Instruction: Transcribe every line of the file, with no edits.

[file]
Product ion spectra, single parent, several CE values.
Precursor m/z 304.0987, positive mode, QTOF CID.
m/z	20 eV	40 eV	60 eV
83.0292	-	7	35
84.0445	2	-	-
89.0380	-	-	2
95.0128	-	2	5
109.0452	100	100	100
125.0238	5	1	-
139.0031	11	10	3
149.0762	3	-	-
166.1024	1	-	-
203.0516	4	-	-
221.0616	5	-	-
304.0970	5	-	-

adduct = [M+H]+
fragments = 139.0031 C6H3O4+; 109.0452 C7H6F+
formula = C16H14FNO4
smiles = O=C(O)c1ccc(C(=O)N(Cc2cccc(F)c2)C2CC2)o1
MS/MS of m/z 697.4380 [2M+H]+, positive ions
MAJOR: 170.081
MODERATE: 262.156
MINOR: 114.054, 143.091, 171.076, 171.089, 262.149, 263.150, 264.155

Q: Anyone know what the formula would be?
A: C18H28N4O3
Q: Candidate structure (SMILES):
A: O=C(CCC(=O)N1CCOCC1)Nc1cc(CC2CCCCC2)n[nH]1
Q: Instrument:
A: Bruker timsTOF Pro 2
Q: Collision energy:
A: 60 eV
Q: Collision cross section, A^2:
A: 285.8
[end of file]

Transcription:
Product ion spectra, single parent, several CE values.
Precursor m/z 304.0987, positive mode, QTOF CID.
m/z	20 eV	40 eV	60 eV
83.0292	-	7	35
84.0445	2	-	-
89.0380	-	-	2
95.0128	-	2	5
109.0452	100	100	100
125.0238	5	1	-
139.0031	11	10	3
149.0762	3	-	-
166.1024	1	-	-
203.0516	4	-	-
221.0616	5	-	-
304.0970	5	-	-

adduct = [M+H]+
fragments = 139.0031 C6H3O4+; 109.0452 C7H6F+
formula = C16H14FNO4
smiles = O=C(O)c1ccc(C(=O)N(Cc2cccc(F)c2)C2CC2)o1
MS/MS of m/z 697.4380 [2M+H]+, positive ions
MAJOR: 170.081
MODERATE: 262.156
MINOR: 114.054, 143.091, 171.076, 171.089, 262.149, 263.150, 264.155

Q: Anyone know what the formula would be?
A: C18H28N4O3
Q: Candidate structure (SMILES):
A: O=C(CCC(=O)N1CCOCC1)Nc1cc(CC2CCCCC2)n[nH]1
Q: Instrument:
A: Bruker timsTOF Pro 2
Q: Collision energy:
A: 60 eV
Q: Collision cross section, A^2:
A: 285.8